histiocyte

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histiocyte

 [his´te-o-sīt″]
macrophage. adj., adj histiocyt´ic.

his·ti·o·cyte

(his'tē-ō-sīt'),
A tissue macrophage; the class includes hepatic Kupffer cells, alveolar macrophages, giant cells of granulomas, osteoclasts, and dermal Langerhans cells. These cells derive from precursors that normally reside in bone marrow but migrate through the bloodstream to egress into tissues for final differentiation.
Synonym(s): histocyte
[histio- + G. kytos, cell]

histiocyte

/his·tio·cyte/ (his´te-o-sīt″) macrophage.histiocyt´ic

histiocyte

(hĭs′tē-ə-sīt′)
n.
A macrophage or dendritic cell that is usually immobile and is found in organs and tissues.

his′ti·o·cyt′ic (-sĭt′ĭk) adj.

histiocyte

macrophage

A nonspecific immune defence cell that interacts with proteins and polysaccharide antigens, internalising and partially degrading them, and/or presenting the antigens to T cells in a major histocompatibility complex (MHC) context. Macrophages are involved in secretion, immune interaction with T and B cells and provide lymphokine receptors; once activated, macrophages are highly microbicidal and tumouricidal, often closely associated with the blood vessels, epithelium and mesothelium, which are appropriate sites for non-specific immunocytes.
 
Morphology
Large (15–80 µm in diameter), often with bleb-like or filiform pseudopodia; one (or rarely more) round to oval, occasionally indented nucleus; nuclear membrane is distinct; nuclear chromatin is fine with a reticular pattern; abundant, pale grey-blue, often granulated (coarse azurophilic granules) and vacuolated cytoplasm with phagocytosed material (RBCs, WBCs, platelets, nuclei, bacteria and remnants in native or degraded form).

his·ti·o·cyte

(his'tē-ō-sīt)
A macrophage present in connective tissue.
Synonym(s): histocyte.
[histio- + G. kytos, cell]

histiocyte

A fixed scavenging cell (phagocyte) found in connective tissue. Histiocytes are also known as reticuloendothelial cells and reticulum cells. A macrophage that does not migrate.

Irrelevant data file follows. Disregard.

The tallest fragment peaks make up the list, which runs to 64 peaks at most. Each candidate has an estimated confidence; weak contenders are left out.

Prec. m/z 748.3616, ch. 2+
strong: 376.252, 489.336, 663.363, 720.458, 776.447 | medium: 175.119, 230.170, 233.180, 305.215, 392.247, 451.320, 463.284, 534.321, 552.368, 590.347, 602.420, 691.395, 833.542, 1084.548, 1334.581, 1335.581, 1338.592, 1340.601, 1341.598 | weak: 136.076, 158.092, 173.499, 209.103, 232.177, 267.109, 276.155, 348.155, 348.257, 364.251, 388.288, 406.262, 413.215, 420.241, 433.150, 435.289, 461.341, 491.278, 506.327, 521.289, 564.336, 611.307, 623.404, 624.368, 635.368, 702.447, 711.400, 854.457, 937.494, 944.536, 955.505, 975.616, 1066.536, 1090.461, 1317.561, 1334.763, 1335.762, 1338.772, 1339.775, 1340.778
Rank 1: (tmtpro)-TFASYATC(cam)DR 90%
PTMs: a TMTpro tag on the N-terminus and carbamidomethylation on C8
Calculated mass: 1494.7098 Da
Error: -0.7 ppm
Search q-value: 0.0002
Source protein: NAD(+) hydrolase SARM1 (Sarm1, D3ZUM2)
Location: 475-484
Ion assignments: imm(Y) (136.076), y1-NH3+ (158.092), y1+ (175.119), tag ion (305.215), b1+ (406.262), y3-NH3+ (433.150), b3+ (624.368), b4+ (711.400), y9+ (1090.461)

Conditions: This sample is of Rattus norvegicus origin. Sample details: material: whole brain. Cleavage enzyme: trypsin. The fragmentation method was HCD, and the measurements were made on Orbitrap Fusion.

histiocyte

macrophage present in connective tissue

his·ti·o·cyte

(his'tē-ō-sīt)
A macrophage in connective tissue.
[histio- + G. kytos, cell]

histiocyte (his´tēəsīt´),

n a large phagocytic cell found in the interstices of the tissues; of reticuloendothelial origin.

histiocyte

a large phagocytic interstitial cell of the reticuloendothelial system; a macrophage.
References in periodicals archive ?
4) Moreover, in all of our patient's biopsies, the immunohistochemical studies were consistent with RDD, including CD68 and S100 protein labeling of histiocytes and lack of CD1a expression.
The hallmark of both lesions is the periodic acid-Schiff diastase-positive material in the cytoplasm of the histiocytes.
of Cases Free Leishman-Donovan bodies 9 Histiocytes 9 Granuloma 7 Acute and chronic inflammatory cells 6 Multinucleated giant cells 5 Mast cells 6 Binucleated histiocytes (Reed-Sternberg-like cells) 6 Plasma cells 11 Atypical organisms 1 Intrahistiocytic Leishman-Donovan bodies 9 Table 2.
B) Fite-stained section of a specimen from the chin highlights numerous acid-fast bacilli within histiocytes (original magnification x1,000); inset shows peripheral nerve involvement (arrows) that is diagnostic for leprosy (original magnification x1,000).
Microscopically, the lesion is characterized by dense aggregates of large mononuclear histiocytes (the 'von Hansemann' cells) admixed with intracellular and extracellular calcied granular inclusions known as Michaelis-Gutmann bodies and lymphoplasmacytic inltrate.
The pathological analysis of the nephrectomy specimen revealed an inflammatory infiltrate formed by foamy histiocytes that were positively stained for CD68 and neutrophilic aggregates which confirmed the preoperative diagnosis (Figures 4 and 5).
The presence of emperipolesis, or the engulfment of lymphocytes and erythrocytes by histiocytes that express S-100, is considered diagnostic of RDD.
The percentage of cells positive for CD1a or S-100 protein was comparable to percentages of Langerhans-like histiocytes stained with Giemsa stain.
FNAC of inguinal lymphnode was sparsely cellular with lymphocytes, a few plasma cells and scattered foamy histiocytes (Figure 2C).
Langerhans cell histiocytosis (formerly called histiocytosis X by Lichtenstein in 1953) refers to a group of disorders that are characterized by proliferation of cytologically benign histiocytes.
The disease commonly presents in children and young adults, with supradiaphragmatic lymphadenopathy or extranodal lesions consisting of tissue infiltrates composed of a polyclonal population of sinus histiocytes.
This further attracts histiocytes to phagocytize the insoluble cholesterol.